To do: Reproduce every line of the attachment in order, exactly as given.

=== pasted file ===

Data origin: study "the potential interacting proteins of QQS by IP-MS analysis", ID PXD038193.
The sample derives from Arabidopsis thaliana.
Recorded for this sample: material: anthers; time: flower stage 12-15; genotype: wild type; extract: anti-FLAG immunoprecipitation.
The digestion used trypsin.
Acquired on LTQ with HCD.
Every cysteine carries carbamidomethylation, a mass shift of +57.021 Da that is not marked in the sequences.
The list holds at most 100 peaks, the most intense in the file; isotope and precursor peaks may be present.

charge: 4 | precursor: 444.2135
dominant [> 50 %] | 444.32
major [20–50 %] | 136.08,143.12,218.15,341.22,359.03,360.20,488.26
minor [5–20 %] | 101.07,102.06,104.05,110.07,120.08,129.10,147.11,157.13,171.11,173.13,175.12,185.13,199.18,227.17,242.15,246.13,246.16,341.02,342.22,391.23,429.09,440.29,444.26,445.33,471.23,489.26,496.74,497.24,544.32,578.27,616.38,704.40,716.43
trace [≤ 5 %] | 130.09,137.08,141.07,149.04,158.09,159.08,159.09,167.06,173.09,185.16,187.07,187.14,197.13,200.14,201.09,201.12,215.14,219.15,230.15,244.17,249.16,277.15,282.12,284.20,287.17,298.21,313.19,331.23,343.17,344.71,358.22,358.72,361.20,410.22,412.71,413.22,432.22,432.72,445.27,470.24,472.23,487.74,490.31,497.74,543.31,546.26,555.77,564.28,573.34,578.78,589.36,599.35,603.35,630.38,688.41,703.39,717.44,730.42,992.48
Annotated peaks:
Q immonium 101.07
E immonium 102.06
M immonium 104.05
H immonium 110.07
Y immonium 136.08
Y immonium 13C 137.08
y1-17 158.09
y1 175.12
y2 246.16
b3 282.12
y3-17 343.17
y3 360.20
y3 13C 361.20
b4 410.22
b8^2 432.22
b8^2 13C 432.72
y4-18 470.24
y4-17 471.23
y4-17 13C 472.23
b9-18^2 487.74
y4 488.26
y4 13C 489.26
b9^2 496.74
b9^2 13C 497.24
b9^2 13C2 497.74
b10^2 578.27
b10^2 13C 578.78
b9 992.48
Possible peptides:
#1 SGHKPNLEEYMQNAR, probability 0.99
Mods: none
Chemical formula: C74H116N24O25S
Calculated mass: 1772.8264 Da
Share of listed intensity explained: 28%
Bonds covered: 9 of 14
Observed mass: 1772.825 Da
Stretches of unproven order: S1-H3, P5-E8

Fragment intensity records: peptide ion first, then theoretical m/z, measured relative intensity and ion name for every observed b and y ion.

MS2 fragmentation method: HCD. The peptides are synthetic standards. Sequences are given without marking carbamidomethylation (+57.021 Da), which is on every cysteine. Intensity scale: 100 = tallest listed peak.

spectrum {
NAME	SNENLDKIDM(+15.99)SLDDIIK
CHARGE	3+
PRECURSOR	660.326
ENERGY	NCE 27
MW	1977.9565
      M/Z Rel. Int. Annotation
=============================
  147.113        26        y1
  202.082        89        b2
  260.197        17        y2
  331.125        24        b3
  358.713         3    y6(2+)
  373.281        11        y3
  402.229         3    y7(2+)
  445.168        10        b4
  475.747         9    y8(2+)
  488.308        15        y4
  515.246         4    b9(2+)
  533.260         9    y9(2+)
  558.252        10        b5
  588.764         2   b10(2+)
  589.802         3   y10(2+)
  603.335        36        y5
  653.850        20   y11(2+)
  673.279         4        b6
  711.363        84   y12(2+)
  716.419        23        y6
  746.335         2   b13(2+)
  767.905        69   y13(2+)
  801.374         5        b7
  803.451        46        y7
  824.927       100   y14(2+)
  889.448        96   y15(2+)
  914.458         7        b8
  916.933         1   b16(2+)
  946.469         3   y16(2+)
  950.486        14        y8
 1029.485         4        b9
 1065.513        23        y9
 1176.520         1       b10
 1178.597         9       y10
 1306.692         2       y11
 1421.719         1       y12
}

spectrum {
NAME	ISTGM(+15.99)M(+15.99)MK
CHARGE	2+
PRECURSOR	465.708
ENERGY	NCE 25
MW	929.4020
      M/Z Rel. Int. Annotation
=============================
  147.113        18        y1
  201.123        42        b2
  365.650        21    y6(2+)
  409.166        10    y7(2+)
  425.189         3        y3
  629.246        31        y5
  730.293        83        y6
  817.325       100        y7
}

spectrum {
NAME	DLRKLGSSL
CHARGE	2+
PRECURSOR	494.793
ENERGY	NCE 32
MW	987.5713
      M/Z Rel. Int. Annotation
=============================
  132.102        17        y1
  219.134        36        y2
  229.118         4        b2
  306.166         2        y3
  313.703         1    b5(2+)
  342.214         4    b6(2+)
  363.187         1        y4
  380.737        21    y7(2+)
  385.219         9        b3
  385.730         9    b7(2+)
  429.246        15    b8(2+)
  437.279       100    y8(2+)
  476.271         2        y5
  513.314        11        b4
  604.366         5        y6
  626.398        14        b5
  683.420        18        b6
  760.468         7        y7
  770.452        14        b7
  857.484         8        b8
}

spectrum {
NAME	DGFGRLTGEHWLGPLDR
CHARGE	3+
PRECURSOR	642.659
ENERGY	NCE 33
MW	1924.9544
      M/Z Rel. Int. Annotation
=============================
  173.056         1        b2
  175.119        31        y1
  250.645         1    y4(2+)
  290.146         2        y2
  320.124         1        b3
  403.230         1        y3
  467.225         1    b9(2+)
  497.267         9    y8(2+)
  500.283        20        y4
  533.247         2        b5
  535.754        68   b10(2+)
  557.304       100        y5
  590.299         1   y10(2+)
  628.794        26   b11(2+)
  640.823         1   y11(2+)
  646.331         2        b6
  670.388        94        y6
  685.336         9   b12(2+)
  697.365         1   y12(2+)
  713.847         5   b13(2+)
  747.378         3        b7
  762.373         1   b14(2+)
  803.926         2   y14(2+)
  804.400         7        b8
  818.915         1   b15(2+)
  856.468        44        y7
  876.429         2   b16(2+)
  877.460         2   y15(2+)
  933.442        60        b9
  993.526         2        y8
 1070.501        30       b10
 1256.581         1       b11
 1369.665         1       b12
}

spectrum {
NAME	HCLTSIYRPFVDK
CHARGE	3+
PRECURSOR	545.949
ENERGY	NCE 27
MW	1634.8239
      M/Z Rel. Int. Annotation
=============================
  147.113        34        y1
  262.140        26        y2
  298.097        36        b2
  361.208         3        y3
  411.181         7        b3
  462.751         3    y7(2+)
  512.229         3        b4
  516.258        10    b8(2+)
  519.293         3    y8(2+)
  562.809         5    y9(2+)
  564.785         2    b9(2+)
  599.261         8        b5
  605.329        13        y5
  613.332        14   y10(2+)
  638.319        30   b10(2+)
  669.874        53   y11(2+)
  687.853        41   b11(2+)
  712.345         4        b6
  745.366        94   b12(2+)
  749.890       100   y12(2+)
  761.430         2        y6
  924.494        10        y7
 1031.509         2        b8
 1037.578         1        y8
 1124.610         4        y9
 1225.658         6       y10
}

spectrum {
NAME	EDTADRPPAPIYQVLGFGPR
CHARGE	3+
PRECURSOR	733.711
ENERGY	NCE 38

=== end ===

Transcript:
Data origin: study "the potential interacting proteins of QQS by IP-MS analysis", ID PXD038193.
The sample derives from Arabidopsis thaliana.
Recorded for this sample: material: anthers; time: flower stage 12-15; genotype: wild type; extract: anti-FLAG immunoprecipitation.
The digestion used trypsin.
Acquired on LTQ with HCD.
Every cysteine carries carbamidomethylation, a mass shift of +57.021 Da that is not marked in the sequences.
The list holds at most 100 peaks, the most intense in the file; isotope and precursor peaks may be present.

charge: 4 | precursor: 444.2135
dominant [> 50 %] | 444.32
major [20–50 %] | 136.08,143.12,218.15,341.22,359.03,360.20,488.26
minor [5–20 %] | 101.07,102.06,104.05,110.07,120.08,129.10,147.11,157.13,171.11,173.13,175.12,185.13,199.18,227.17,242.15,246.13,246.16,341.02,342.22,391.23,429.09,440.29,444.26,445.33,471.23,489.26,496.74,497.24,544.32,578.27,616.38,704.40,716.43
trace [≤ 5 %] | 130.09,137.08,141.07,149.04,158.09,159.08,159.09,167.06,173.09,185.16,187.07,187.14,197.13,200.14,201.09,201.12,215.14,219.15,230.15,244.17,249.16,277.15,282.12,284.20,287.17,298.21,313.19,331.23,343.17,344.71,358.22,358.72,361.20,410.22,412.71,413.22,432.22,432.72,445.27,470.24,472.23,487.74,490.31,497.74,543.31,546.26,555.77,564.28,573.34,578.78,589.36,599.35,603.35,630.38,688.41,703.39,717.44,730.42,992.48
Annotated peaks:
Q immonium 101.07
E immonium 102.06
M immonium 104.05
H immonium 110.07
Y immonium 136.08
Y immonium 13C 137.08
y1-17 158.09
y1 175.12
y2 246.16
b3 282.12
y3-17 343.17
y3 360.20
y3 13C 361.20
b4 410.22
b8^2 432.22
b8^2 13C 432.72
y4-18 470.24
y4-17 471.23
y4-17 13C 472.23
b9-18^2 487.74
y4 488.26
y4 13C 489.26
b9^2 496.74
b9^2 13C 497.24
b9^2 13C2 497.74
b10^2 578.27
b10^2 13C 578.78
b9 992.48
Possible peptides:
#1 SGHKPNLEEYMQNAR, probability 0.99
Mods: none
Chemical formula: C74H116N24O25S
Calculated mass: 1772.8264 Da
Share of listed intensity explained: 28%
Bonds covered: 9 of 14
Observed mass: 1772.825 Da
Stretches of unproven order: S1-H3, P5-E8

Fragment intensity records: peptide ion first, then theoretical m/z, measured relative intensity and ion name for every observed b and y ion.

MS2 fragmentation method: HCD. The peptides are synthetic standards. Sequences are given without marking carbamidomethylation (+57.021 Da), which is on every cysteine. Intensity scale: 100 = tallest listed peak.

spectrum {
NAME	SNENLDKIDM(+15.99)SLDDIIK
CHARGE	3+
PRECURSOR	660.326
ENERGY	NCE 27
MW	1977.9565
      M/Z Rel. Int. Annotation
=============================
  147.113        26        y1
  202.082        89        b2
  260.197        17        y2
  331.125        24        b3
  358.713         3    y6(2+)
  373.281        11        y3
  402.229         3    y7(2+)
  445.168        10        b4
  475.747         9    y8(2+)
  488.308        15        y4
  515.246         4    b9(2+)
  533.260         9    y9(2+)
  558.252        10        b5
  588.764         2   b10(2+)
  589.802         3   y10(2+)
  603.335        36        y5
  653.850        20   y11(2+)
  673.279         4        b6
  711.363        84   y12(2+)
  716.419        23        y6
  746.335         2   b13(2+)
  767.905        69   y13(2+)
  801.374         5        b7
  803.451        46        y7
  824.927       100   y14(2+)
  889.448        96   y15(2+)
  914.458         7        b8
  916.933         1   b16(2+)
  946.469         3   y16(2+)
  950.486        14        y8
 1029.485         4        b9
 1065.513        23        y9
 1176.520         1       b10
 1178.597         9       y10
 1306.692         2       y11
 1421.719         1       y12
}

spectrum {
NAME	ISTGM(+15.99)M(+15.99)MK
CHARGE	2+
PRECURSOR	465.708
ENERGY	NCE 25
MW	929.4020
      M/Z Rel. Int. Annotation
=============================
  147.113        18        y1
  201.123        42        b2
  365.650        21    y6(2+)
  409.166        10    y7(2+)
  425.189         3        y3
  629.246        31        y5
  730.293        83        y6
  817.325       100        y7
}

spectrum {
NAME	DLRKLGSSL
CHARGE	2+
PRECURSOR	494.793
ENERGY	NCE 32
MW	987.5713
      M/Z Rel. Int. Annotation
=============================
  132.102        17        y1
  219.134        36        y2
  229.118         4        b2
  306.166         2        y3
  313.703         1    b5(2+)
  342.214         4    b6(2+)
  363.187         1        y4
  380.737        21    y7(2+)
  385.219         9        b3
  385.730         9    b7(2+)
  429.246        15    b8(2+)
  437.279       100    y8(2+)
  476.271         2        y5
  513.314        11        b4
  604.366         5        y6
  626.398        14        b5
  683.420        18        b6
  760.468         7        y7
  770.452        14        b7
  857.484         8        b8
}

spectrum {
NAME	DGFGRLTGEHWLGPLDR
CHARGE	3+
PRECURSOR	642.659
ENERGY	NCE 33
MW	1924.9544
      M/Z Rel. Int. Annotation
=============================
  173.056         1        b2
  175.119        31        y1
  250.645         1    y4(2+)
  290.146         2        y2
  320.124         1        b3
  403.230         1        y3
  467.225         1    b9(2+)
  497.267         9    y8(2+)
  500.283        20        y4
  533.247         2        b5
  535.754        68   b10(2+)
  557.304       100        y5
  590.299         1   y10(2+)
  628.794        26   b11(2+)
  640.823         1   y11(2+)
  646.331         2        b6
  670.388        94        y6
  685.336         9   b12(2+)
  697.365         1   y12(2+)
  713.847         5   b13(2+)
  747.378         3        b7
  762.373         1   b14(2+)
  803.926         2   y14(2+)
  804.400         7        b8
  818.915         1   b15(2+)
  856.468        44        y7
  876.429         2   b16(2+)
  877.460         2   y15(2+)
  933.442        60        b9
  993.526         2        y8
 1070.501        30       b10
 1256.581         1       b11
 1369.665         1       b12
}

spectrum {
NAME	HCLTSIYRPFVDK
CHARGE	3+
PRECURSOR	545.949
ENERGY	NCE 27
MW	1634.8239
      M/Z Rel. Int. Annotation
=============================
  147.113        34        y1
  262.140        26        y2
  298.097        36        b2
  361.208         3        y3
  411.181         7        b3
  462.751         3    y7(2+)
  512.229         3        b4
  516.258        10    b8(2+)
  519.293         3    y8(2+)
  562.809         5    y9(2+)
  564.785         2    b9(2+)
  599.261         8        b5
  605.329        13        y5
  613.332        14   y10(2+)
  638.319        30   b10(2+)
  669.874        53   y11(2+)
  687.853        41   b11(2+)
  712.345         4        b6
  745.366        94   b12(2+)
  749.890       100   y12(2+)
  761.430         2        y6
  924.494        10        y7
 1031.509         2        b8
 1037.578         1        y8
 1124.610         4        y9
 1225.658         6       y10
}

spectrum {
NAME	EDTADRPPAPIYQVLGFGPR
CHARGE	3+
PRECURSOR	733.711
ENERGY	NCE 38